—synthesist, n. /sin"theuh sis/, n., pl. syntheses /-seez'/. 1. the combining of the constituent elements of separate material or abstract entities into a single or unified ...
synthesis gas
Chem. any of several gaseous mixtures consisting essentially of carbon monoxide and hydrogen, used in the synthesis of chemical compounds, as ammonia and alcohols. [1940-45] * * *
synthesis gas n. A mixture of gases made as feedstock, especially a fuel produced by controlled combustion of coal in the presence of water vapor. * * *
synthesist [sin′thəsist] n. 1. a person or thing that synthesizes 2. a person who plays an electronic synthesizer * * * See synthesis. * * *
—synthesization, n. /sin"theuh suyz'/, v., synthesized, synthesizing. v.t. 1. to form (a material or abstract entity) by combining parts or elements (opposed to analyze): to ...
syn·the·sized (sĭnʹthĭ-sīzd') adj. 1. Relating to or being an instrument whose sound is modified or augmented by a synthesizer. 2. Relating to or being compositions or a ...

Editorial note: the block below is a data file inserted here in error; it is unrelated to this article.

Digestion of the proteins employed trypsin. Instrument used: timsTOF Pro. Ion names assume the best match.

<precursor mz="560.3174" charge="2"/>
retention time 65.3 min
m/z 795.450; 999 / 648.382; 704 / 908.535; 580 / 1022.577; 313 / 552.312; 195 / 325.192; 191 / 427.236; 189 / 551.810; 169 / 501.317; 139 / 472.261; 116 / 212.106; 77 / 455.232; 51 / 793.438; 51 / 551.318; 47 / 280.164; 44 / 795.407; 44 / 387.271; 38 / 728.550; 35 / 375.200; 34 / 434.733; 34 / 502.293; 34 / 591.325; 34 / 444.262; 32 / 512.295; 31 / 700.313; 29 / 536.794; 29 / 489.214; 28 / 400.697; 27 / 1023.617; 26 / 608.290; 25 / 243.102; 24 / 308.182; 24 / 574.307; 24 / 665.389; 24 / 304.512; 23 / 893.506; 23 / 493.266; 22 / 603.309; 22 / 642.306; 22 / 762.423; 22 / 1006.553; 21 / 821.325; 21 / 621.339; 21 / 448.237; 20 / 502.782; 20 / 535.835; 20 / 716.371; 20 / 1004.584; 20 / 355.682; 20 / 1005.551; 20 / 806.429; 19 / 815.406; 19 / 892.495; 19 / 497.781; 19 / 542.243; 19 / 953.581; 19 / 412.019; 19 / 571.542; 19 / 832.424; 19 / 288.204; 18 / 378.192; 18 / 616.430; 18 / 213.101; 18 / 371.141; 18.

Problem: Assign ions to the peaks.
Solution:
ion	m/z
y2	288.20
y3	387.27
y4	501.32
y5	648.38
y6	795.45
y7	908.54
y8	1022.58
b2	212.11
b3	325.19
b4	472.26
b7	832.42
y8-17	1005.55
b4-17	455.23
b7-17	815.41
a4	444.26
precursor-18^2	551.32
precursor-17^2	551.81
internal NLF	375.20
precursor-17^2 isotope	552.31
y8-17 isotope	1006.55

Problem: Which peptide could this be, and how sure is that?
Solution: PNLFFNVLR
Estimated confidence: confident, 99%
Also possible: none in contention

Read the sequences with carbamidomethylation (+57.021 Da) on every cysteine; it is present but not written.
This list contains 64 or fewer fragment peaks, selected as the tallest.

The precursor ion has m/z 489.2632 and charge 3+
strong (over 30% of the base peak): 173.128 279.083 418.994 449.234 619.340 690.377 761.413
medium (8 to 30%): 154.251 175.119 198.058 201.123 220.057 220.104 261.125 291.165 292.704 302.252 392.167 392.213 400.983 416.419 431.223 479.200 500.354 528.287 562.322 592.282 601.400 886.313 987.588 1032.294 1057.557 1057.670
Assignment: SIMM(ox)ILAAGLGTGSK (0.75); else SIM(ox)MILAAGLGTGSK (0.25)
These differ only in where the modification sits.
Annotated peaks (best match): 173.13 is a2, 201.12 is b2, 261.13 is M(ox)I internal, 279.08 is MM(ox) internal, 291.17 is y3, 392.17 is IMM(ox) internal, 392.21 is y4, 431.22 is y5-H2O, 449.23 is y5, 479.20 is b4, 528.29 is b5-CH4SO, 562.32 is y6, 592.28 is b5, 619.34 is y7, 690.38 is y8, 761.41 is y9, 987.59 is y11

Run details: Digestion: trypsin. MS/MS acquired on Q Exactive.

/sin"theuh suy'zeuhr/, n. 1. a person or thing that synthesizes. 2. Music. any of various electronic, sometimes portable consoles or modules, usually computerized, for creating, ...
/sin"theuh tays', -tayz'/, n. Biochem. ligase. [1947; SYNTHET(IC) + -ASE] * * *
—synthetically, adv. /sin thet"ik/, adj. 1. of, pertaining to, proceeding by, or involving synthesis (opposed to analytic). 2. noting or pertaining to compounds formed through ...
synthetic cubism
(sometimes caps.) Fine Arts. the late phase of cubism, characterized chiefly by an increased use of color and the imitation or introduction of a wide range of textures and ...
synthetic detergent
any synthetic substance, other than soap, that is an effective cleanser and functions equally well as a surface-active agent in hard or soft water. * * *
synthetic diamond
▪ chemistry       man-made diamond that is usually produced by subjecting graphite to very high temperatures and pressures. Synthetic diamond resembles natural diamond ...
synthetic division
a simplified procedure for dividing a polynomial by a linear polynomial. [1900-05] * * * ▪ mathematics       short method of dividing a polynomial of degree n of the ...